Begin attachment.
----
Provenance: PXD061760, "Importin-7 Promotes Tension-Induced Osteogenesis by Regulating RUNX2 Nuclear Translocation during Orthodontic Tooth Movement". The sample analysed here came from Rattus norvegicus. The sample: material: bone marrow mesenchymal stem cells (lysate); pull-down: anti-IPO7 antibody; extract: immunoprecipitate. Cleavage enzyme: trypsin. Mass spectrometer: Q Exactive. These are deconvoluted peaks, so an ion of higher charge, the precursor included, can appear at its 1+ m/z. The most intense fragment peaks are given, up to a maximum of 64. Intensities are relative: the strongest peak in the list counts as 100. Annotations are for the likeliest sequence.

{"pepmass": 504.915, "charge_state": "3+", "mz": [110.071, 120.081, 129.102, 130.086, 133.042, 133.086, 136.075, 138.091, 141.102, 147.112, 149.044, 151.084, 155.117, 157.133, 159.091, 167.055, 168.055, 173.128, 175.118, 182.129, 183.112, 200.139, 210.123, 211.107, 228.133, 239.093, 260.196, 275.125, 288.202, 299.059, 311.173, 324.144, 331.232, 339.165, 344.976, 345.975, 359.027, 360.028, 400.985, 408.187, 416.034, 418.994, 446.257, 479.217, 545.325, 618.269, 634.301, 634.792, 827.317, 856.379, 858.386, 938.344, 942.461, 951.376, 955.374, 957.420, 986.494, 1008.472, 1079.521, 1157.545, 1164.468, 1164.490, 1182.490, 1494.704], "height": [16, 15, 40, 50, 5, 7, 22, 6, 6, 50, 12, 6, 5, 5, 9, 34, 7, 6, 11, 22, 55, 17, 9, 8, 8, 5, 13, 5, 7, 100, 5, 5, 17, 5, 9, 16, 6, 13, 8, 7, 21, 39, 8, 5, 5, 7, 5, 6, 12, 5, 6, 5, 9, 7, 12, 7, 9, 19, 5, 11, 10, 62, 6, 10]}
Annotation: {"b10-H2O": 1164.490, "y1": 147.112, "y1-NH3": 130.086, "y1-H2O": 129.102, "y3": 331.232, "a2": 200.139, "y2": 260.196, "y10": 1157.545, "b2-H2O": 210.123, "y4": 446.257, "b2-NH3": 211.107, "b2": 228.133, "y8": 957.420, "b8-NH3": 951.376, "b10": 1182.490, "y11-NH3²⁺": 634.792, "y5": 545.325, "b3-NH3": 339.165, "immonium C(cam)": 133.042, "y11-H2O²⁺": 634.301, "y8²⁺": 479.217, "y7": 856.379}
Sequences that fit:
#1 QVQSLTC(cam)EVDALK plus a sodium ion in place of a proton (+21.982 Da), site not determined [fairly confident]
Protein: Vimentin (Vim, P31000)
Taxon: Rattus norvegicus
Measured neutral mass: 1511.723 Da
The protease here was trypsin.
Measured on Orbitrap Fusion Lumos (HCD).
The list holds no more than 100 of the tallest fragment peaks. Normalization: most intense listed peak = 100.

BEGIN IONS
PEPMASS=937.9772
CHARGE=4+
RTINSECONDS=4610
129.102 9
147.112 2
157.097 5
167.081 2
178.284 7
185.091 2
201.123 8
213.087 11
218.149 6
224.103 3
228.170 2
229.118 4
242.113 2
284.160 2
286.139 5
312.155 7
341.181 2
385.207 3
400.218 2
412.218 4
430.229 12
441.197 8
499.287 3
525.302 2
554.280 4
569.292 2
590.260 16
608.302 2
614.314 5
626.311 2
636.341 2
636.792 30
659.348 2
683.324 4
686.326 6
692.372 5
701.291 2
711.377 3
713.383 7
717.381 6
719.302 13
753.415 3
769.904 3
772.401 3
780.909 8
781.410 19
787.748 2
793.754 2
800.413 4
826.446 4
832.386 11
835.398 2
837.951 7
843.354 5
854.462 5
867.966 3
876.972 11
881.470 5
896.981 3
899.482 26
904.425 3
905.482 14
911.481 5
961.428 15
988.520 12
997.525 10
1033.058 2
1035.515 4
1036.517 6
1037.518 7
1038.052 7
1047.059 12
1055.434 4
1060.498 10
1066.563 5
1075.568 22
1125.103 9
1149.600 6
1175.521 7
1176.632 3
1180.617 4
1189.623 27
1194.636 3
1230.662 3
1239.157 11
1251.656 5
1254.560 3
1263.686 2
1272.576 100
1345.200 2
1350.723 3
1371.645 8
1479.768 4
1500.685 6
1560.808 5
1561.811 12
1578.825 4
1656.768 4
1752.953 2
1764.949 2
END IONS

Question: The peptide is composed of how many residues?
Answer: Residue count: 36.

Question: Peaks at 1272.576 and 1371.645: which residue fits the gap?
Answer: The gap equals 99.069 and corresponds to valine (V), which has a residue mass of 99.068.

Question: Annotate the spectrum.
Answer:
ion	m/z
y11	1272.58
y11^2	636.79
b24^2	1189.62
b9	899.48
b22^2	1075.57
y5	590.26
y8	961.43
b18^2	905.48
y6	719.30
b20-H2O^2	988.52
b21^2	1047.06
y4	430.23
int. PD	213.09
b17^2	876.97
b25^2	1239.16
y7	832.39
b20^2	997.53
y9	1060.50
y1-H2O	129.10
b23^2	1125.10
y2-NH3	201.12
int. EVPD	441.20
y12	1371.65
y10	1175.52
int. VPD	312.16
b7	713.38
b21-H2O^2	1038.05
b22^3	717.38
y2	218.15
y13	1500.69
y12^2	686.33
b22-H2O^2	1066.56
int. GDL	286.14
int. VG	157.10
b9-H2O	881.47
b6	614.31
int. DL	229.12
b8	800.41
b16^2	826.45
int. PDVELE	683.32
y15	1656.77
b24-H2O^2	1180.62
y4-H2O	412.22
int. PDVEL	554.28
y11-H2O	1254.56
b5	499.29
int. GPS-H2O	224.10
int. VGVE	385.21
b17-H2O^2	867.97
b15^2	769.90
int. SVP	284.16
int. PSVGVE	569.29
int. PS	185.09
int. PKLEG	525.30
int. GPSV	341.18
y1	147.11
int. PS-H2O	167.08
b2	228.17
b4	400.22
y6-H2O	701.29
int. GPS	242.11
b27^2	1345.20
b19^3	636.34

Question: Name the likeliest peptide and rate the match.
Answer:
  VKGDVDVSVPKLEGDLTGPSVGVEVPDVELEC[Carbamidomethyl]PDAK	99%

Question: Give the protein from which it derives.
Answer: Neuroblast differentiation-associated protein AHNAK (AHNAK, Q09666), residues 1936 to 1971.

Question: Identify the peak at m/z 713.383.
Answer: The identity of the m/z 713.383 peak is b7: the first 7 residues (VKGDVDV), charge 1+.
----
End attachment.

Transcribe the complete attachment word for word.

Provenance: PXD061760, "Importin-7 Promotes Tension-Induced Osteogenesis by Regulating RUNX2 Nuclear Translocation during Orthodontic Tooth Movement". The sample analysed here came from Rattus norvegicus. The sample: material: bone marrow mesenchymal stem cells (lysate); pull-down: anti-IPO7 antibody; extract: immunoprecipitate. Cleavage enzyme: trypsin. Mass spectrometer: Q Exactive. These are deconvoluted peaks, so an ion of higher charge, the precursor included, can appear at its 1+ m/z. The most intense fragment peaks are given, up to a maximum of 64. Intensities are relative: the strongest peak in the list counts as 100. Annotations are for the likeliest sequence.

{"pepmass": 504.915, "charge_state": "3+", "mz": [110.071, 120.081, 129.102, 130.086, 133.042, 133.086, 136.075, 138.091, 141.102, 147.112, 149.044, 151.084, 155.117, 157.133, 159.091, 167.055, 168.055, 173.128, 175.118, 182.129, 183.112, 200.139, 210.123, 211.107, 228.133, 239.093, 260.196, 275.125, 288.202, 299.059, 311.173, 324.144, 331.232, 339.165, 344.976, 345.975, 359.027, 360.028, 400.985, 408.187, 416.034, 418.994, 446.257, 479.217, 545.325, 618.269, 634.301, 634.792, 827.317, 856.379, 858.386, 938.344, 942.461, 951.376, 955.374, 957.420, 986.494, 1008.472, 1079.521, 1157.545, 1164.468, 1164.490, 1182.490, 1494.704], "height": [16, 15, 40, 50, 5, 7, 22, 6, 6, 50, 12, 6, 5, 5, 9, 34, 7, 6, 11, 22, 55, 17, 9, 8, 8, 5, 13, 5, 7, 100, 5, 5, 17, 5, 9, 16, 6, 13, 8, 7, 21, 39, 8, 5, 5, 7, 5, 6, 12, 5, 6, 5, 9, 7, 12, 7, 9, 19, 5, 11, 10, 62, 6, 10]}
Annotation: {"b10-H2O": 1164.490, "y1": 147.112, "y1-NH3": 130.086, "y1-H2O": 129.102, "y3": 331.232, "a2": 200.139, "y2": 260.196, "y10": 1157.545, "b2-H2O": 210.123, "y4": 446.257, "b2-NH3": 211.107, "b2": 228.133, "y8": 957.420, "b8-NH3": 951.376, "b10": 1182.490, "y11-NH3²⁺": 634.792, "y5": 545.325, "b3-NH3": 339.165, "immonium C(cam)": 133.042, "y11-H2O²⁺": 634.301, "y8²⁺": 479.217, "y7": 856.379}
Sequences that fit:
#1 QVQSLTC(cam)EVDALK plus a sodium ion in place of a proton (+21.982 Da), site not determined [fairly confident]
Protein: Vimentin (Vim, P31000)
Taxon: Rattus norvegicus
Measured neutral mass: 1511.723 Da
The protease here was trypsin.
Measured on Orbitrap Fusion Lumos (HCD).
The list holds no more than 100 of the tallest fragment peaks. Normalization: most intense listed peak = 100.

BEGIN IONS
PEPMASS=937.9772
CHARGE=4+
RTINSECONDS=4610
129.102 9
147.112 2
157.097 5
167.081 2
178.284 7
185.091 2
201.123 8
213.087 11
218.149 6
224.103 3
228.170 2
229.118 4
242.113 2
284.160 2
286.139 5
312.155 7
341.181 2
385.207 3
400.218 2
412.218 4
430.229 12
441.197 8
499.287 3
525.302 2
554.280 4
569.292 2
590.260 16
608.302 2
614.314 5
626.311 2
636.341 2
636.792 30
659.348 2
683.324 4
686.326 6
692.372 5
701.291 2
711.377 3
713.383 7
717.381 6
719.302 13
753.415 3
769.904 3
772.401 3
780.909 8
781.410 19
787.748 2
793.754 2
800.413 4
826.446 4
832.386 11
835.398 2
837.951 7
843.354 5
854.462 5
867.966 3
876.972 11
881.470 5
896.981 3
899.482 26
904.425 3
905.482 14
911.481 5
961.428 15
988.520 12
997.525 10
1033.058 2
1035.515 4
1036.517 6
1037.518 7
1038.052 7
1047.059 12
1055.434 4
1060.498 10
1066.563 5
1075.568 22
1125.103 9
1149.600 6
1175.521 7
1176.632 3
1180.617 4
1189.623 27
1194.636 3
1230.662 3
1239.157 11
1251.656 5
1254.560 3
1263.686 2
1272.576 100
1345.200 2
1350.723 3
1371.645 8
1479.768 4
1500.685 6
1560.808 5
1561.811 12
1578.825 4
1656.768 4
1752.953 2
1764.949 2
END IONS

Question: The peptide is composed of how many residues?
Answer: Residue count: 36.

Question: Peaks at 1272.576 and 1371.645: which residue fits the gap?
Answer: The gap equals 99.069 and corresponds to valine (V), which has a residue mass of 99.068.

Question: Annotate the spectrum.
Answer:
ion	m/z
y11	1272.58
y11^2	636.79
b24^2	1189.62
b9	899.48
b22^2	1075.57
y5	590.26
y8	961.43
b18^2	905.48
y6	719.30
b20-H2O^2	988.52
b21^2	1047.06
y4	430.23
int. PD	213.09
b17^2	876.97
b25^2	1239.16
y7	832.39
b20^2	997.53
y9	1060.50
y1-H2O	129.10
b23^2	1125.10
y2-NH3	201.12
int. EVPD	441.20
y12	1371.65
y10	1175.52
int. VPD	312.16
b7	713.38
b21-H2O^2	1038.05
b22^3	717.38
y2	218.15
y13	1500.69
y12^2	686.33
b22-H2O^2	1066.56
int. GDL	286.14
int. VG	157.10
b9-H2O	881.47
b6	614.31
int. DL	229.12
b8	800.41
b16^2	826.45
int. PDVELE	683.32
y15	1656.77
b24-H2O^2	1180.62
y4-H2O	412.22
int. PDVEL	554.28
y11-H2O	1254.56
b5	499.29
int. GPS-H2O	224.10
int. VGVE	385.21
b17-H2O^2	867.97
b15^2	769.90
int. SVP	284.16
int. PSVGVE	569.29
int. PS	185.09
int. PKLEG	525.30
int. GPSV	341.18
y1	147.11
int. PS-H2O	167.08
b2	228.17
b4	400.22
y6-H2O	701.29
int. GPS	242.11
b27^2	1345.20
b19^3	636.34

Question: Name the likeliest peptide and rate the match.
Answer:
  VKGDVDVSVPKLEGDLTGPSVGVEVPDVELEC[Carbamidomethyl]PDAK	99%

Question: Give the protein from which it derives.
Answer: Neuroblast differentiation-associated protein AHNAK (AHNAK, Q09666), residues 1936 to 1971.

Question: Identify the peak at m/z 713.383.
Answer: The identity of the m/z 713.383 peak is b7: the first 7 residues (VKGDVDV), charge 1+.